Modelling the Evolution of the Immune Response to Cancer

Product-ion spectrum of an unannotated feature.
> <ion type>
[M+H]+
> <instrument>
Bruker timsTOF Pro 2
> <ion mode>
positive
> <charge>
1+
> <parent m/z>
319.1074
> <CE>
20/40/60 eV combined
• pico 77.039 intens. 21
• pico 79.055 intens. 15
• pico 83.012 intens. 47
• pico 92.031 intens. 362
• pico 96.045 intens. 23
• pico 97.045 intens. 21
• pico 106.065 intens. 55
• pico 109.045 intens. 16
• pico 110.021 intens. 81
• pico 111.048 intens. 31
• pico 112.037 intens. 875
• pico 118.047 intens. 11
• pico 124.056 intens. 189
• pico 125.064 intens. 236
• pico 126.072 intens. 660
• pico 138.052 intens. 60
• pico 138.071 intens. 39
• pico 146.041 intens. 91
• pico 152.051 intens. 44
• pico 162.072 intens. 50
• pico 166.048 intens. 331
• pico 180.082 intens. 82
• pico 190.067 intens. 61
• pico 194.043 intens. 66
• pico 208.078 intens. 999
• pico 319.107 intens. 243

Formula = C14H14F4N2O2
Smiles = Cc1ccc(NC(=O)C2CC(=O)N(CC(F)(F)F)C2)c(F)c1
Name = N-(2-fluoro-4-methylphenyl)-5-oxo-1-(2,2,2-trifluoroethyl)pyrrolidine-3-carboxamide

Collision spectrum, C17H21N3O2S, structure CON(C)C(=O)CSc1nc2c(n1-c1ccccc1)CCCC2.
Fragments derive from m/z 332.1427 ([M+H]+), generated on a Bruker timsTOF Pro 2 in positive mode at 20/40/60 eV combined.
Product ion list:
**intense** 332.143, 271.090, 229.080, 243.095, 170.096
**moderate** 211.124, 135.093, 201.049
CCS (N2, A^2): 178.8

The immune response to cancer causes stimulation and inhibition of the growing malignancy. A part of the tumour microenivronment, the immune response evolves over time as a function of disease progression. Naive immune cells recruited to the tumour microenvironment will sense the local cytokine signals and polarize into either tumour-promoting or tumour-inhibiting immune cell types. These cells then contribute to the signalling milieu evolving the immunological profile. This talk will discuss a mathematical model to capture the evolutionary dynamics of the immune response to cancer. We explore the role of noise and the evolution of the immune response polarization (from a primarily anti-tumour response when the tumour is new, to a primarily pro-tumour response when the tumour is old). We use stochastic DEs to allow us to explore variability in our model results.